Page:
Skip to main content

Thank you for visiting You are using a browser version with limited support for CSS. To obtain the best experience, we recommend you use a more up to date browser (or turn off compatibility mode in Internet Explorer). In the meantime, to ensure continued support, we are displaying the site without styles and JavaScript.

  • Letter
  • Published:

The effect of aggressiveness on the population dynamics of a territorial bird


A central issue in ecology lies in identifying the importance of resources, natural enemies and behaviour in the regulation of animal populations. Much of the debate on this subject has focused on animals that show cyclic fluctuations in abundance1,2,3,4,5,6,7. However, there is still disagreement about the role of extrinsic (food, parasites or predators) and intrinsic (behaviour) factors in causing cycles2,8,9,10. Recent studies have examined the impact of natural enemies1,3,4,7, although spatial patterns resulting from restricted dispersal or recruitment are increasingly recognized as having the potential to influence unstable population dynamics5,6,11,12,13. We tested the hypothesis that population cycles in a territorial bird, red grouse Lagopus lagopus scoticus, are caused by delayed density-dependent changes in the aggressiveness and spacing behaviour of males. Here we show that increasing aggressiveness experimentally for a short period in autumn reduced recruitment and subsequent breeding density by 50%, and changed population trajectories from increasing to declining. Intrinsic processes can therefore have fundamental effects on population dynamics.

This is a preview of subscription content, access via your institution

Access options

Buy this article

Prices may be subject to local taxes which are calculated during checkout

Figure 1: Changes in grouse numbers on the control (open circles) and testosterone (filled circles) experimental areas of each population.
Figure 2

Similar content being viewed by others


  1. Krebs, C. J. et al. Impact of food and predation on the snowshoe hare cycle. Science 269, 1112–1115 (1995)

    Article  ADS  CAS  Google Scholar 

  2. Stenseth, N. C., Bjornstad, O. N. & Falck, W. Is spacing behaviour coupled with predation causing the microtine density cycle? A synthesis of current process-oriented and pattern-oriented studies. Proc. R. Soc. Lond. B 263, 1423–1435 (1996)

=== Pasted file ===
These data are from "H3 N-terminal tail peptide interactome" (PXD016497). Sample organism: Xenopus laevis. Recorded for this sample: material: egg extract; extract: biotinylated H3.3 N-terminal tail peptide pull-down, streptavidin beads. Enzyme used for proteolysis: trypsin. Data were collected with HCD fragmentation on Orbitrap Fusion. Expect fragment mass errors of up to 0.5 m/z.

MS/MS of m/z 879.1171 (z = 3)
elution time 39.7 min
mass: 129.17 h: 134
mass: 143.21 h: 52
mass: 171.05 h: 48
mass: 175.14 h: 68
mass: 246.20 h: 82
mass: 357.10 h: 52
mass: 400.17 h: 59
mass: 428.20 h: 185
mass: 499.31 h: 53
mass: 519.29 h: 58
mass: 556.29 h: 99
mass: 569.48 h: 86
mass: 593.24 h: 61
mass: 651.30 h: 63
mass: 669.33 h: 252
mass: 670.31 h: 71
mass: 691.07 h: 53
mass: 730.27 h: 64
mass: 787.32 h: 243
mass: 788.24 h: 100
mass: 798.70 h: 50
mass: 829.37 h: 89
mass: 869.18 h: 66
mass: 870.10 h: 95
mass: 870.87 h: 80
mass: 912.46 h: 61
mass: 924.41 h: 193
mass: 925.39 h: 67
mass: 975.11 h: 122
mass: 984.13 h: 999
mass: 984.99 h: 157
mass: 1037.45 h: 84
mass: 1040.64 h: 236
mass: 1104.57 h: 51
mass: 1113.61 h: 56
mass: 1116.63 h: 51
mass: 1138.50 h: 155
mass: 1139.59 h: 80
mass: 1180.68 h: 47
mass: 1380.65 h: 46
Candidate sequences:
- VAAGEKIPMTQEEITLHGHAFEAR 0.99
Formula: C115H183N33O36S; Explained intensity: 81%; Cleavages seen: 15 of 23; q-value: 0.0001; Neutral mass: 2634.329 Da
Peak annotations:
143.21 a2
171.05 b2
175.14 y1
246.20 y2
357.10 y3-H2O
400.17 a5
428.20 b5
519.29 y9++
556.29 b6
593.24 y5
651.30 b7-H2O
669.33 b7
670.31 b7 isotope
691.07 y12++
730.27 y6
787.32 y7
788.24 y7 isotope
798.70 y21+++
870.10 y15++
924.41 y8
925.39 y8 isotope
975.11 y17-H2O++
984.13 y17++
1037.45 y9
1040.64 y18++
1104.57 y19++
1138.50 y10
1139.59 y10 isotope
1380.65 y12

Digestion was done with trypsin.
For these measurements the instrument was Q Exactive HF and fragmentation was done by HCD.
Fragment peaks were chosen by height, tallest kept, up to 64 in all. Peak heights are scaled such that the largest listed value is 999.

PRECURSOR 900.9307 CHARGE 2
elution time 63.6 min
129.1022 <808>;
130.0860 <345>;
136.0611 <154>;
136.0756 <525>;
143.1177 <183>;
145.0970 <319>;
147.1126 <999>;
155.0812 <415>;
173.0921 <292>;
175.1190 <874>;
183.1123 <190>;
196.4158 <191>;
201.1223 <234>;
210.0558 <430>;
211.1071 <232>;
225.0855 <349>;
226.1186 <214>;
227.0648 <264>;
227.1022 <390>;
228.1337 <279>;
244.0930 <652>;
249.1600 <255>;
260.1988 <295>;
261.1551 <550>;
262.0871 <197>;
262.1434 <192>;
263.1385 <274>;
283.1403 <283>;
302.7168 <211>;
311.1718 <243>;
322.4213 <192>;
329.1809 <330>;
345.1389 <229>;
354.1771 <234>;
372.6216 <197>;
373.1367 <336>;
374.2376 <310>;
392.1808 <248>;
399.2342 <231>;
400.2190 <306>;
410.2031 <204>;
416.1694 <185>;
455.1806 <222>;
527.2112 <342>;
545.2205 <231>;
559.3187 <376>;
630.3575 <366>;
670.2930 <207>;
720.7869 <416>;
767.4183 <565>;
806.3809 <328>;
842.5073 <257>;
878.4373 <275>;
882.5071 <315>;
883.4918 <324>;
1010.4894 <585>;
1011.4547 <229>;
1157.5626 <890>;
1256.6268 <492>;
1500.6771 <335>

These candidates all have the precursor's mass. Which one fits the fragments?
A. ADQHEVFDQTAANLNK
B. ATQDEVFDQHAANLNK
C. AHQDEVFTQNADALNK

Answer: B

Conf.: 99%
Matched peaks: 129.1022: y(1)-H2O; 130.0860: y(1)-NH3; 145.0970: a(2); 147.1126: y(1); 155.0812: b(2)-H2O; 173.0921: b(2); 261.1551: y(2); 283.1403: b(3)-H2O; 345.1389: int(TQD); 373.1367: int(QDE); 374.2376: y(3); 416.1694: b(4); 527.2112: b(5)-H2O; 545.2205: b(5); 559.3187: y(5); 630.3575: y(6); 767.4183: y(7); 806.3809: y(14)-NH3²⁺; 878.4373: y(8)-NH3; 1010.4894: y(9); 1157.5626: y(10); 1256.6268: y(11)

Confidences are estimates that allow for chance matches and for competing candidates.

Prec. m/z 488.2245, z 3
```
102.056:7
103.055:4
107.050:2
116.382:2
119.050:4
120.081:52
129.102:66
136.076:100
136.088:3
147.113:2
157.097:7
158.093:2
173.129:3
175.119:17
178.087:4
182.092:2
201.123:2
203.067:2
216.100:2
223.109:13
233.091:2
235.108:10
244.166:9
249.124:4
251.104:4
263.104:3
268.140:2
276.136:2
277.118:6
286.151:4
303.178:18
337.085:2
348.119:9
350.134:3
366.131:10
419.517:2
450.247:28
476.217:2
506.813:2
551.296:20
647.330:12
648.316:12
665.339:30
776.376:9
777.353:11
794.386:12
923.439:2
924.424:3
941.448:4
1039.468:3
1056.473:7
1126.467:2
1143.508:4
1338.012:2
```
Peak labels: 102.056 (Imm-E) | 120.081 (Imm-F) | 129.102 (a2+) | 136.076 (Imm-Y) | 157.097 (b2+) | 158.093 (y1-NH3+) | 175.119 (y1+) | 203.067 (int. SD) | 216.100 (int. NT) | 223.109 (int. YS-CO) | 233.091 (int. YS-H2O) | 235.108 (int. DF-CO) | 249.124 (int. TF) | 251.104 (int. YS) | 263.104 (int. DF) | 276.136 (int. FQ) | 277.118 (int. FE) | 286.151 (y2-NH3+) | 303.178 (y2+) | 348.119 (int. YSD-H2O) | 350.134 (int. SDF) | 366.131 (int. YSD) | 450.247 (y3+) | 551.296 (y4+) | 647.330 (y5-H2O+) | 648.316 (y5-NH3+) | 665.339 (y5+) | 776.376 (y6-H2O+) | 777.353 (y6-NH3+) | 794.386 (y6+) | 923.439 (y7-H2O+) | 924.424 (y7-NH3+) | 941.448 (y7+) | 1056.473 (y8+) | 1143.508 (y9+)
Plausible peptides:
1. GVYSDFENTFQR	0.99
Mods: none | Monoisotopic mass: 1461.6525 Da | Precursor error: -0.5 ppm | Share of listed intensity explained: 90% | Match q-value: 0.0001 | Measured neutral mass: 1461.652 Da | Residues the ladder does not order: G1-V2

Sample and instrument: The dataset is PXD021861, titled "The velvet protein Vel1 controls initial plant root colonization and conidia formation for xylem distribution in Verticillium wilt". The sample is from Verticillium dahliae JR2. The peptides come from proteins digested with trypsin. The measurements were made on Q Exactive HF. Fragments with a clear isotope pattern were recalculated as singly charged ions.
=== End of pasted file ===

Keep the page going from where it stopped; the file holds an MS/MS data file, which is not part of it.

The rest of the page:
Article  ADS  CAS  Google Scholar 

  3. Hudson, P. J., Dobson, A. P. & Newborn, D. Prevention of population cycles by parasite removal. Science 282, 2256–2258 (1998)

    Article  ADS  CAS  Google Scholar 

  4. Turchin, P., Taylor, A. D. & Reeve, J. D. Dynamical role of predators in population cycles of a forest insect: An experimental test. Science 285, 1068–1071 (1999)

    Article  CAS  Google Scholar 

  5. Grenfell, B. T., Bjornstad, O. N. & Kappey, J. Travelling waves and spatial hierarchies in measles epidemics. Nature 414, 716–723 (2001)

    Article  ADS  CAS  Google Scholar 

  6. Moss, R. & Watson, A. Population cycles in birds of the grouse family (Tetraonidae). Adv. Ecol. Res. 32, 53–111 (2001)

    Article  Google Scholar 

  7. Korpimaki, E., Norrdahl, K., Klemola, T., Pettersen, T. & Stenseth, N. C. Dynamic effects of predators on cyclic voles: Field experimentation and model extrapolation. Proc. R. Soc. Lond. B 269, 991–997 (2002)

    Article  Google Scholar 

  8. Ostfeld, R. S., Canham, C. D. & Pugh, S. R. Intrinsic density-dependent regulation of vole populations. Nature 366, 259–261 (1993)

    Article  ADS  CAS  Google Scholar 

  9. Berryman, A. A. in Population Cycles: The Case for Trophic Interactions (ed. Berryman, A. A.) 3–28 (Oxford Univ. Press, Oxford, UK, 2002)

    Google Scholar 

  10. Lambin, X., Krebs, C. J., Moss, R. & Yoccoz, N. G. in Population Cycles: The Case for Trophic Interactions (ed. Berryman, A. A.) 155–176 (Oxford Univ. Press, Oxford, UK, 2002)

    Google Scholar 

  11. Lambin, X. & Yoccoz, N. G. The impact of population kin-structure on nestling survival in Townsend's voles, Microtus townsendii. J. Anim. Ecol. 67, 1–16 (1998)

    Article  Google Scholar 

  12. Bjornstad, O. N. & Grenfell, B. T. Noisy clockwork: Time series analysis of population fluctuations in animals. Science 293, 638–643 (2001)

    Article  CAS  Google Scholar 

  13. Blasius, B., Huppert, A. & Stone, L. Complex dynamics and phase synchronization in spatially extended ecological systems. Nature 399, 354–359 (1999)